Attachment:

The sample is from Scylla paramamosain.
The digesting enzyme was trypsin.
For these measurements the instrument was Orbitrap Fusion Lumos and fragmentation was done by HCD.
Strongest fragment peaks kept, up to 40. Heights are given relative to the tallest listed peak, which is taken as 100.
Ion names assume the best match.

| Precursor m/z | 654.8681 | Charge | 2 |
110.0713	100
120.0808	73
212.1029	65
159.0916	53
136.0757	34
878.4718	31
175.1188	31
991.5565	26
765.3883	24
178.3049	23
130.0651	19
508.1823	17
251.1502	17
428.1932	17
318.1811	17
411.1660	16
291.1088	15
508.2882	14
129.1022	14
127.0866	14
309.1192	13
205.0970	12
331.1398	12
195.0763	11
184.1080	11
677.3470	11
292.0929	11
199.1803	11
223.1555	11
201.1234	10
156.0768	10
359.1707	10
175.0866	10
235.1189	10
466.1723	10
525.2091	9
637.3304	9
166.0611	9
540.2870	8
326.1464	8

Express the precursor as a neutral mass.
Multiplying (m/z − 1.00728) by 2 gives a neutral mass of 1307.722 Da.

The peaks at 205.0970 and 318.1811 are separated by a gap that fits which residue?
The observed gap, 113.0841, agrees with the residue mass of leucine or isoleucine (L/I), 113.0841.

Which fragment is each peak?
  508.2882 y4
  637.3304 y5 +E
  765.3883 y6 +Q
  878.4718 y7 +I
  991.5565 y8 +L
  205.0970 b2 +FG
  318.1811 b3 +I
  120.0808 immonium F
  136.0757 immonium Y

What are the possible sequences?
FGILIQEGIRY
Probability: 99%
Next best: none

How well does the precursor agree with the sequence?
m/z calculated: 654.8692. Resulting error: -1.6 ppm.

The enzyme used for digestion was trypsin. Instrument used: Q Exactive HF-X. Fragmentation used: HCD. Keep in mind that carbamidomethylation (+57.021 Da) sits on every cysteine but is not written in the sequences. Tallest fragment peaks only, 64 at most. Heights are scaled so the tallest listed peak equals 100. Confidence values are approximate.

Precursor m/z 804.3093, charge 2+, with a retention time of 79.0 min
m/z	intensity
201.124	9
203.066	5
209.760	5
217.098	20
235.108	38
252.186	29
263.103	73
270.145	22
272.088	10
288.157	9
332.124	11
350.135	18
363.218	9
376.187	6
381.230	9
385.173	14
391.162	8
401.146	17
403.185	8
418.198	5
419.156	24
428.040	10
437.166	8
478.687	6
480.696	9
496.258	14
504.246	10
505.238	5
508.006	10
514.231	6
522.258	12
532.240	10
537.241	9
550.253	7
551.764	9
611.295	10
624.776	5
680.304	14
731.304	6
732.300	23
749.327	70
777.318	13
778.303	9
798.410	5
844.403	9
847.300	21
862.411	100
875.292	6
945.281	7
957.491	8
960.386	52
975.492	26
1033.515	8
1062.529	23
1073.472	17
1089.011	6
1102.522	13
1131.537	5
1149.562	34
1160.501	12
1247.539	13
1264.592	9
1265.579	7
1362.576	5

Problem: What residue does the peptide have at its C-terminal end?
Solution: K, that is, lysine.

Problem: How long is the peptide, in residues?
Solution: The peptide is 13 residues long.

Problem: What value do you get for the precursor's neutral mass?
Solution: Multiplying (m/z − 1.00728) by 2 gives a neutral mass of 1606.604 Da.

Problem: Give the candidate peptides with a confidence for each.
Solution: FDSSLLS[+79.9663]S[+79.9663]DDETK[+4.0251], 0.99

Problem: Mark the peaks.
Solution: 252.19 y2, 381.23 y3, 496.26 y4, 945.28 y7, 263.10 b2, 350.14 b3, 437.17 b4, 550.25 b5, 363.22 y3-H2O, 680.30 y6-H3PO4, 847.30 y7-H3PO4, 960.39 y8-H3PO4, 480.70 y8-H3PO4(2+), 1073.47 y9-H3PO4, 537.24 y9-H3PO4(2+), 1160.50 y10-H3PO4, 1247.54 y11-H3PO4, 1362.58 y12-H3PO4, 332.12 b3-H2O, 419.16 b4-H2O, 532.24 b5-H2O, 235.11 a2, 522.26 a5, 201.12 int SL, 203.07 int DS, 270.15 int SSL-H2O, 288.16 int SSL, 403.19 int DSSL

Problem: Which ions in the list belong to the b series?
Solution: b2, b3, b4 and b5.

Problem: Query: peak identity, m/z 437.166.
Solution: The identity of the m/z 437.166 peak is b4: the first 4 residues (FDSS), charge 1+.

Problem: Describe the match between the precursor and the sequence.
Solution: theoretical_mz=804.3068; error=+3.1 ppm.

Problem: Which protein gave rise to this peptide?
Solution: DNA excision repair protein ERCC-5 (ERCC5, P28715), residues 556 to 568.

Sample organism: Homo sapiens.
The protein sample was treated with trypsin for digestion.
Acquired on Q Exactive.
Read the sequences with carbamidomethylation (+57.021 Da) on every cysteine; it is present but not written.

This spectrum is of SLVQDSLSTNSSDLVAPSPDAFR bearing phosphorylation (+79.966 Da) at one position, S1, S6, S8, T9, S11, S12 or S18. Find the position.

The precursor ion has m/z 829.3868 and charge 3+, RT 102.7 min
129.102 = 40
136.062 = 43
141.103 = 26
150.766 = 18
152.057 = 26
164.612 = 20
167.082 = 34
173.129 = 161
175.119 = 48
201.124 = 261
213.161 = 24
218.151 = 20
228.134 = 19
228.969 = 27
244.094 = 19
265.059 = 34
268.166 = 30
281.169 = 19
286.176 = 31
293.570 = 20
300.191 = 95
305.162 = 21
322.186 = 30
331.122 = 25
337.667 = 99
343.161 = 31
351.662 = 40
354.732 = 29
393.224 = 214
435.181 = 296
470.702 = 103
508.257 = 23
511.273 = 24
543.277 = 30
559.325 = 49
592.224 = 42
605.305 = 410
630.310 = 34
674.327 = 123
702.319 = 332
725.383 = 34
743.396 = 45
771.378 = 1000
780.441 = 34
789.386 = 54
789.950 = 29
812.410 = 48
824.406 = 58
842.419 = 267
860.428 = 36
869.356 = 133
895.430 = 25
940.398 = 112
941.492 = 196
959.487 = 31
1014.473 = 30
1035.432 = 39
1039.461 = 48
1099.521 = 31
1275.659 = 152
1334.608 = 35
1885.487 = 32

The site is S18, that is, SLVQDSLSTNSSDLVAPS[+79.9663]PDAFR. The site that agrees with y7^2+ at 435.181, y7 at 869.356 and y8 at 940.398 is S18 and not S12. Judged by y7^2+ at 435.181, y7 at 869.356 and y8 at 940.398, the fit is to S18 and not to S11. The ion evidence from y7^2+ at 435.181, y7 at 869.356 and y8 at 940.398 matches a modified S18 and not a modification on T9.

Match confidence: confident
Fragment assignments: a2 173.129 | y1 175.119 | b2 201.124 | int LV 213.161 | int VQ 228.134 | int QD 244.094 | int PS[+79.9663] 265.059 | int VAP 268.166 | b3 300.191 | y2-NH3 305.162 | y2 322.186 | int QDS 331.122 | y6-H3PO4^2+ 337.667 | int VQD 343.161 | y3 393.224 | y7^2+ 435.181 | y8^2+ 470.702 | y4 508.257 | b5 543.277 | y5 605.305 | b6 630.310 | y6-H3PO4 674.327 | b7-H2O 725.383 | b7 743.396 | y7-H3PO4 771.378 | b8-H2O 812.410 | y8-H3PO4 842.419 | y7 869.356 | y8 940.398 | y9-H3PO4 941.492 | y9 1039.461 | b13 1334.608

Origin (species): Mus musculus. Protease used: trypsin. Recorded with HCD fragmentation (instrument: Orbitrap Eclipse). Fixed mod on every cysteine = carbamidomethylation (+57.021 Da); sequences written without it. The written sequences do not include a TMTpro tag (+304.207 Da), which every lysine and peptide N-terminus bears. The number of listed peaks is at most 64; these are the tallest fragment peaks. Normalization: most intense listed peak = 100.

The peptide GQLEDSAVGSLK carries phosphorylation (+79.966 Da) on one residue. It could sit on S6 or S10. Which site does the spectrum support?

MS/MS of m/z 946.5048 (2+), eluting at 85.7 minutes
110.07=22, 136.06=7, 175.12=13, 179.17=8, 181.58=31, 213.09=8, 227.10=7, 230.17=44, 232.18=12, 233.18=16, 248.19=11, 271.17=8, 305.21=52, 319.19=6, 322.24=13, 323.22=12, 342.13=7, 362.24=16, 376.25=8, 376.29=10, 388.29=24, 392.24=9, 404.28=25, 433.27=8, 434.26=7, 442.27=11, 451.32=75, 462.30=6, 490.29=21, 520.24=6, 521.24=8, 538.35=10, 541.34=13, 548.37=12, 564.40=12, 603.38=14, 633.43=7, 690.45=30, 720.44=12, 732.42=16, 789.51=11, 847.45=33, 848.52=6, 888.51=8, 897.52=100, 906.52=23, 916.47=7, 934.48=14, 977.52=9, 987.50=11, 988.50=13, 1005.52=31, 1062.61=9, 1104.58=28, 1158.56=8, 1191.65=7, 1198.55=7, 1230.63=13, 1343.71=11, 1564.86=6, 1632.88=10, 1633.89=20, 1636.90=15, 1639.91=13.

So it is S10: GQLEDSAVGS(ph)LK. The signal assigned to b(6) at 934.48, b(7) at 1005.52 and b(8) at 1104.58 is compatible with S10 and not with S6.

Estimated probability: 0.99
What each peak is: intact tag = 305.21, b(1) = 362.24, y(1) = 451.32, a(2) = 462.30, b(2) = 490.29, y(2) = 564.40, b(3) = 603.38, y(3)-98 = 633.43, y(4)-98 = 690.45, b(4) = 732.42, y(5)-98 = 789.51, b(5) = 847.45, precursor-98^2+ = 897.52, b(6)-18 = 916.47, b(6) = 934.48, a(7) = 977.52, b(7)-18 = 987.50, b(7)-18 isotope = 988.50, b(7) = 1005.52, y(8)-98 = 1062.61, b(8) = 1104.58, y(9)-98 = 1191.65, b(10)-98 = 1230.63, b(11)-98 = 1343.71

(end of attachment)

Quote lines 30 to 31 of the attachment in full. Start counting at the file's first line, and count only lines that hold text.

195.0763	11
184.1080	11